If you want a free flight, use the cards that help with that. If you want free hotel rooms, get a hotel card. You don’t need to sign up for very many cards; pick one or two and focus on those. Do this the moment you decide you want to travel. Don’t wait – waiting equals lost miles, which means less free travel.

I am always doing this so I can travel for as cheap as possible. This post will give you more information as well as a list of the latest deals: http://www.nomadicmatt.com/travel-tips/picking-a-travel-credit-card/.

Step 6 – Switch to No-Fee ATM Cards

Don’t give banks any of your hard-earned money. Save every extra dollar you can by using a no-fee ATM card. I use Charles Schwab, but there are lots of other banks (don’t forget to check your local banks) that don’t charge ATM fees. Additionally, you can join a bank in the Global ATM Alliance.

Step 7 – Stay Focused and Inspired

Keep feeding your desire to travel. Here are some inspiring stories:

Step 8 – Check for Last-Minute Deals

Okay, you’re inspired, prepared, and on your way to saving money for your trip. But before you go buy that flight or book that hotel, check for deals you might have missed. You may dream of Paris but maybe there are great deals to Berlin right now. Maybe you can get a 7 day cruise for 70% off, a package deal to Hawaii for the price of your flight to Paris, or 50% off sailing trips around Greece.

It’s a big world, and there are lots of places I want to see so if I end up choosing B over A, I’m happy! If you’re flexible too, make sure you look for any money-saving deals.

Step 9 – Book Your Flight

taking off into the sunset
After you’ve used your travel credit card and received your sign-up bonus, use your miles to book your flight. It is harder to use miles these days due to less availability, so make sure to book early to insure you get your desired flight.

There are still many ways to avoid being the person on the flight who paid the most. For more tips that can reduce ticket prices even more, read this blog post.

My favorite sites for finding cheap fares:

For the best deals, book your flight about two months in advance.

Step 10 – Book Your Accommodation

luna's hostel in panama city
If you have a set schedule, feel free to book accommodation for the duration of your trip, but if you are going to be traveling long-term, book just the first few days. Once you know the dates you’ll be in your destination, there is no real reason not to find a place to stay. My view is that waiting will just lead to you losing your top picks.

Love hotels? They won’t save you money, but you can sign up for some hotel credit cards and get free rooms, too. Marriott has a great rewards card whose sign-up bonus is equal to one week’s free stay. Starwood’s AMEX card is wonderful too, but the spending threshold in order to get the points bonus is higher.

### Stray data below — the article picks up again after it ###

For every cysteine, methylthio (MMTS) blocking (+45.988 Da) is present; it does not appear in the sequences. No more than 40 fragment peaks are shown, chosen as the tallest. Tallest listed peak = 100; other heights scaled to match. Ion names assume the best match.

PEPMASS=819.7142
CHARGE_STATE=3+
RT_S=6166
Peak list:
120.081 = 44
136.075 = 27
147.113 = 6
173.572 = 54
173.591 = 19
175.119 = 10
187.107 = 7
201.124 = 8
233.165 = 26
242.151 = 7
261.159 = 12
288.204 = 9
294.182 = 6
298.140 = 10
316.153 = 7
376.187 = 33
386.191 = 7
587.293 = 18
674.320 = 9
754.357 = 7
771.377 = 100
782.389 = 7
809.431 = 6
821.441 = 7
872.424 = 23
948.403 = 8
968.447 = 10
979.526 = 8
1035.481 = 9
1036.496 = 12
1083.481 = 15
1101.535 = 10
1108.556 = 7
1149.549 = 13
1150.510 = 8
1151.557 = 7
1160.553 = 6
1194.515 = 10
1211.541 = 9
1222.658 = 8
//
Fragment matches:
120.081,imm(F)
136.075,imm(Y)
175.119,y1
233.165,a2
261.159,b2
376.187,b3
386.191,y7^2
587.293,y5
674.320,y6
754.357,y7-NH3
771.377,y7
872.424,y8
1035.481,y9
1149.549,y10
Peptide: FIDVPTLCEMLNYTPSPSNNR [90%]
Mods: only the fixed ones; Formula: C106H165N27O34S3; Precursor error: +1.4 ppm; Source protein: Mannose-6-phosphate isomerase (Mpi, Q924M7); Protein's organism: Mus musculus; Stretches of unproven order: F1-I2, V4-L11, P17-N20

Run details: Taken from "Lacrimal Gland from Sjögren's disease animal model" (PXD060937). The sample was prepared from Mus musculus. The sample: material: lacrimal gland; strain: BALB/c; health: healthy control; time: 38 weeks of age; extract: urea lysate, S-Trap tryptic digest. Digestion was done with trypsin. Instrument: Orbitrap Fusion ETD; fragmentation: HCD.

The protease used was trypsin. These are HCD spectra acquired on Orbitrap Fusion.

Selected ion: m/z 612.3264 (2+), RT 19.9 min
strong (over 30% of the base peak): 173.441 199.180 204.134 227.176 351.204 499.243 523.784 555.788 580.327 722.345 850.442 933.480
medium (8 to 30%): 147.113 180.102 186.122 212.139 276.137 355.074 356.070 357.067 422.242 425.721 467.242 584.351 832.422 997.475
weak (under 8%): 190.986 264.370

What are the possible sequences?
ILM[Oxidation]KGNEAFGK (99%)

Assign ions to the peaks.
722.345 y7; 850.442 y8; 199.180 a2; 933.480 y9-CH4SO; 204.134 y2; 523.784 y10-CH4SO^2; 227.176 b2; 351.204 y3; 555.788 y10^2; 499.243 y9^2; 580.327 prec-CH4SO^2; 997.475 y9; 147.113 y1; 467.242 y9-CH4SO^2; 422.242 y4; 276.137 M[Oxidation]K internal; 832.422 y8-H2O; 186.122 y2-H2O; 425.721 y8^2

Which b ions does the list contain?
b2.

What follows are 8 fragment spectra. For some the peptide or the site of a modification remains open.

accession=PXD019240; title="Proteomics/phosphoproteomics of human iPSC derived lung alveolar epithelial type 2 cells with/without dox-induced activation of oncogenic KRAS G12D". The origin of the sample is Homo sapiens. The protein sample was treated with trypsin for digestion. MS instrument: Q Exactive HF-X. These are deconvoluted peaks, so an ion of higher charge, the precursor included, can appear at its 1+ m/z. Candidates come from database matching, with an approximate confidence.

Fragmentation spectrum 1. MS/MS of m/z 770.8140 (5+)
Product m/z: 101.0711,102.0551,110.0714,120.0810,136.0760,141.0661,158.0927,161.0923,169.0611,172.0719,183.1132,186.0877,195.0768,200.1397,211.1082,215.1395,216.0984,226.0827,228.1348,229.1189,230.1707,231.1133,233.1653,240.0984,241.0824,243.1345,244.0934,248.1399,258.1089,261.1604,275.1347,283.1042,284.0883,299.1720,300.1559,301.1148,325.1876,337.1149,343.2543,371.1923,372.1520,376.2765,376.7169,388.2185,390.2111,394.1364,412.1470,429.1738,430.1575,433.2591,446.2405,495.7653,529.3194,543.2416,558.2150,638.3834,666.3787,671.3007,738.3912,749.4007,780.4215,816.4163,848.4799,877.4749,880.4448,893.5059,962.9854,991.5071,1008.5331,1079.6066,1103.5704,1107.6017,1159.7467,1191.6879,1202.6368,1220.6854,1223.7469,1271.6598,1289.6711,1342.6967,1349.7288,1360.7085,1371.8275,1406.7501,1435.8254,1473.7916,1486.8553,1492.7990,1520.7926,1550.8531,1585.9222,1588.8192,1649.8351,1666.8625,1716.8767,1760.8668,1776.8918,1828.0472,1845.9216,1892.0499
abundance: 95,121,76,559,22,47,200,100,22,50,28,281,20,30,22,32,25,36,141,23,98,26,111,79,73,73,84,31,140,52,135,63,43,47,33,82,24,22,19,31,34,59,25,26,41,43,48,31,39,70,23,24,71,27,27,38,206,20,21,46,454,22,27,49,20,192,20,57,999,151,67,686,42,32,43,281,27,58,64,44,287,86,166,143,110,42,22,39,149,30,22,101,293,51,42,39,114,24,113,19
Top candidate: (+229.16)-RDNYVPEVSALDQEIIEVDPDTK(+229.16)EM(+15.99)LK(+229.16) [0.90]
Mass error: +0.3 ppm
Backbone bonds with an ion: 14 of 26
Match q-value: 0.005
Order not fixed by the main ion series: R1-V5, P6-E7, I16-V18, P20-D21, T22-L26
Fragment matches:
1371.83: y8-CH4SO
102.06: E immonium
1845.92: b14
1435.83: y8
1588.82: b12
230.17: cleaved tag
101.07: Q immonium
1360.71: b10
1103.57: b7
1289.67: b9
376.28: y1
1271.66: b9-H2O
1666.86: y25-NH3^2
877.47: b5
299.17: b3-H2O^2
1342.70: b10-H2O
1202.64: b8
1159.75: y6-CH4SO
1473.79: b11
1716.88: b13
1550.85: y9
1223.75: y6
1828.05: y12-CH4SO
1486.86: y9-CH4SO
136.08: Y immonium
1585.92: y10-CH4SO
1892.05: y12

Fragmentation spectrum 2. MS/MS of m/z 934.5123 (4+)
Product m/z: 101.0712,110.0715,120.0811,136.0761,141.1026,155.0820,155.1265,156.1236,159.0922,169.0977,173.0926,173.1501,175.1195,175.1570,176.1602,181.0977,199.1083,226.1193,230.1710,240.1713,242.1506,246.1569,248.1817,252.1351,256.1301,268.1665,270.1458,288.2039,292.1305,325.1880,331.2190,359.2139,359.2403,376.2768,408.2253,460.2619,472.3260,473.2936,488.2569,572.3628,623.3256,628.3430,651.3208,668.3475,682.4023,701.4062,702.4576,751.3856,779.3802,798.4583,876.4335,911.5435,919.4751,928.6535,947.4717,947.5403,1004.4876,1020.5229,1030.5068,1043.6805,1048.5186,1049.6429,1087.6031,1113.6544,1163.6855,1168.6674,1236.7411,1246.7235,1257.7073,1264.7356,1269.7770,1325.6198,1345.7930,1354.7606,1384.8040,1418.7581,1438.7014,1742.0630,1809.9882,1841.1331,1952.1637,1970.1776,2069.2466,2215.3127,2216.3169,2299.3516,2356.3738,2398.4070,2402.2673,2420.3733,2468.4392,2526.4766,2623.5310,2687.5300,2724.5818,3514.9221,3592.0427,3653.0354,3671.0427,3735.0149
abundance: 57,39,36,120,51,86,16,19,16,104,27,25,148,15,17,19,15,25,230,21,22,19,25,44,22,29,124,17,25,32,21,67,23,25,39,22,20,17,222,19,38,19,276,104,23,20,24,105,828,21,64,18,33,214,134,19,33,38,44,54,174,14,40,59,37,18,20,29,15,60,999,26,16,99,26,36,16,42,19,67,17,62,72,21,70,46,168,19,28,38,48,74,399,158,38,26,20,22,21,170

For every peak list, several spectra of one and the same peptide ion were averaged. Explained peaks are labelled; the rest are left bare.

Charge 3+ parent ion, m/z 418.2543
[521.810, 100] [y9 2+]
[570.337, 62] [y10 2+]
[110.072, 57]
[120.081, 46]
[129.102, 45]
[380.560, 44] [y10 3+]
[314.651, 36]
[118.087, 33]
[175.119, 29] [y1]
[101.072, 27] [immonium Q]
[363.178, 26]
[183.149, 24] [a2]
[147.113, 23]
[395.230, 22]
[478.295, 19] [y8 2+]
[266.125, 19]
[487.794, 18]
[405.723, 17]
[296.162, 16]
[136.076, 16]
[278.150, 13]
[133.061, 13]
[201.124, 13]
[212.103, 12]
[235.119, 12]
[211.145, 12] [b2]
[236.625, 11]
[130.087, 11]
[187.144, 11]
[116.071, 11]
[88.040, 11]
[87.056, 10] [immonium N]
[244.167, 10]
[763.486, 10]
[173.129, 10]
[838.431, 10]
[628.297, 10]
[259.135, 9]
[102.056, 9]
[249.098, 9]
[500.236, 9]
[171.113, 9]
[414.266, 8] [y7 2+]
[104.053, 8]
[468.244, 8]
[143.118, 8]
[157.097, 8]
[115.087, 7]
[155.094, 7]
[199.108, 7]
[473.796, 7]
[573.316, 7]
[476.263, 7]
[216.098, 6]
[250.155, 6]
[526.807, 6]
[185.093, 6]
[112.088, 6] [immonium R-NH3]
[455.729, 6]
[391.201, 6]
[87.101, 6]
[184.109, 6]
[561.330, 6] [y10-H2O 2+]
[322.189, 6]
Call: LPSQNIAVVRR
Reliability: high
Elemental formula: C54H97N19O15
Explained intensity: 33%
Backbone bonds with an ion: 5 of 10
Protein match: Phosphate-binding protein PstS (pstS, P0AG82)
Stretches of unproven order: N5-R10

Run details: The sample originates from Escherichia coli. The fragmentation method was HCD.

The following booking sites offer the best rates for accommodation:

Alternative: Contact people on hospitality websites like Couchsurfing or Be Welcome and ask if they would be willing to host you. You want to do this in advance so people have time to rearrange their schedule and plan for your visit. Moreover, you can also consider apartment rental sites like Airbnb or Wimdu.

Step 11 – Plan Your Activities

plan the perfect adventure overseas
Sketch out the major activities you want to enjoy and how much they cost. Make any last-minute adjustments to your savings so you can ensure you have enough money. This will also help you figure out if you need any reservations for your chosen tours or activities.

Step 12 – Sell Your Stuff

If you are going on a long-term trip (6 months or more), sell your stuff in order to earn extra money for your trip. Start doing this about 60 days before you leave. Sites to use:

If you aren’t going to be gone that long, skip this step. If you are going away long-term but want to keep your stuff, move it to a friend’s house or keep it in storage. A good storage company in the U.S. is Public Storage, which starts at $50 per month.

Step 13 – Automate Your Bills

Get rid of your mail, go paperless, and set up online bill payment for your recurring bills to ensure you won’t miss any overseas. If you are still going to get paper mail, use a service like Earth Class Mail, which will collect and scan your mail for you. (If you are going on a two-week trip, you don’t really need to worry about this, so you can skip this step, too.)

Step 14 – Tell Your Card Companies You’re Traveling

No matter how long you’ll be gone, it’s a good idea to let your credit card companies know you will be overseas, that way any transactions that you make aren’t flagged as fraudulent and your card is less likely to be blocked. There’s nothing worse than having to sit on the phone with your credit card company instead of enjoying your vacation.

Step 15 – Pack

pack your bags
Time to pack for your trip! Here’s a suggested packing list.

Step 16 – Buy Travel Insurance

While a lot of people think “I’m healthy, I don’t need travel insurance. I won’t get sick,” travel insurance is much more than just medical protection. It covers you when your camera breaks, your flight is cancelled, a family member dies and you have to come home, or if something is stolen.